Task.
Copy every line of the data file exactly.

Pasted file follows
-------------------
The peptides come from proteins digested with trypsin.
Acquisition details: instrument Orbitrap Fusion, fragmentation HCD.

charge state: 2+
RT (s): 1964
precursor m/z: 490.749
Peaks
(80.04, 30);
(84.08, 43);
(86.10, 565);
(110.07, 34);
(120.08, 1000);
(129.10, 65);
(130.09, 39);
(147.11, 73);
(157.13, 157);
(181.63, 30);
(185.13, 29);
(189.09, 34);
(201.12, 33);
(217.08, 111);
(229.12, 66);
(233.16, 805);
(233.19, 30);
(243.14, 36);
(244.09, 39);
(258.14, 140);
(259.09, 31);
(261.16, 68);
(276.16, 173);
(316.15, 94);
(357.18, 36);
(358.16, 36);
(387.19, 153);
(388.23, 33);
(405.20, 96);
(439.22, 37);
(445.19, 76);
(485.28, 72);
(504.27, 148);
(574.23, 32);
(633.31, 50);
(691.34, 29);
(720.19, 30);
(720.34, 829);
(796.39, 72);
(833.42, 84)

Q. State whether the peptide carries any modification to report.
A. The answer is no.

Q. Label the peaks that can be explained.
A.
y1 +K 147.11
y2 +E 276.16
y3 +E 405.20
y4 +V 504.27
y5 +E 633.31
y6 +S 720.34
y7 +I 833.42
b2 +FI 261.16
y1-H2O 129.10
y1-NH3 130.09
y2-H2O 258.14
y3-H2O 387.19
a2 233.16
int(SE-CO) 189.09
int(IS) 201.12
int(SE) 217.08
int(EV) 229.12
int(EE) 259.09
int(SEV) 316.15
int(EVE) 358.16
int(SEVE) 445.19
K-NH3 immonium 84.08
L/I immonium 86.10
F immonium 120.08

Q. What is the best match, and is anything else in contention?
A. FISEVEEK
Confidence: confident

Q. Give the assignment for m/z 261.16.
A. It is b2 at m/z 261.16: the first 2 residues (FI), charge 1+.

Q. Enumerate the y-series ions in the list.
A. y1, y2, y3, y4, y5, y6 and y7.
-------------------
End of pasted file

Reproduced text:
The peptides come from proteins digested with trypsin.
Acquisition details: instrument Orbitrap Fusion, fragmentation HCD.

charge state: 2+
RT (s): 1964
precursor m/z: 490.749
Peaks
(80.04, 30);
(84.08, 43);
(86.10, 565);
(110.07, 34);
(120.08, 1000);
(129.10, 65);
(130.09, 39);
(147.11, 73);
(157.13, 157);
(181.63, 30);
(185.13, 29);
(189.09, 34);
(201.12, 33);
(217.08, 111);
(229.12, 66);
(233.16, 805);
(233.19, 30);
(243.14, 36);
(244.09, 39);
(258.14, 140);
(259.09, 31);
(261.16, 68);
(276.16, 173);
(316.15, 94);
(357.18, 36);
(358.16, 36);
(387.19, 153);
(388.23, 33);
(405.20, 96);
(439.22, 37);
(445.19, 76);
(485.28, 72);
(504.27, 148);
(574.23, 32);
(633.31, 50);
(691.34, 29);
(720.19, 30);
(720.34, 829);
(796.39, 72);
(833.42, 84)

Q. State whether the peptide carries any modification to report.
A. The answer is no.

Q. Label the peaks that can be explained.
A.
y1 +K 147.11
y2 +E 276.16
y3 +E 405.20
y4 +V 504.27
y5 +E 633.31
y6 +S 720.34
y7 +I 833.42
b2 +FI 261.16
y1-H2O 129.10
y1-NH3 130.09
y2-H2O 258.14
y3-H2O 387.19
a2 233.16
int(SE-CO) 189.09
int(IS) 201.12
int(SE) 217.08
int(EV) 229.12
int(EE) 259.09
int(SEV) 316.15
int(EVE) 358.16
int(SEVE) 445.19
K-NH3 immonium 84.08
L/I immonium 86.10
F immonium 120.08

Q. What is the best match, and is anything else in contention?
A. FISEVEEK
Confidence: confident

Q. Give the assignment for m/z 261.16.
A. It is b2 at m/z 261.16: the first 2 residues (FI), charge 1+.

Q. Enumerate the y-series ions in the list.
A. y1, y2, y3, y4, y5, y6 and y7.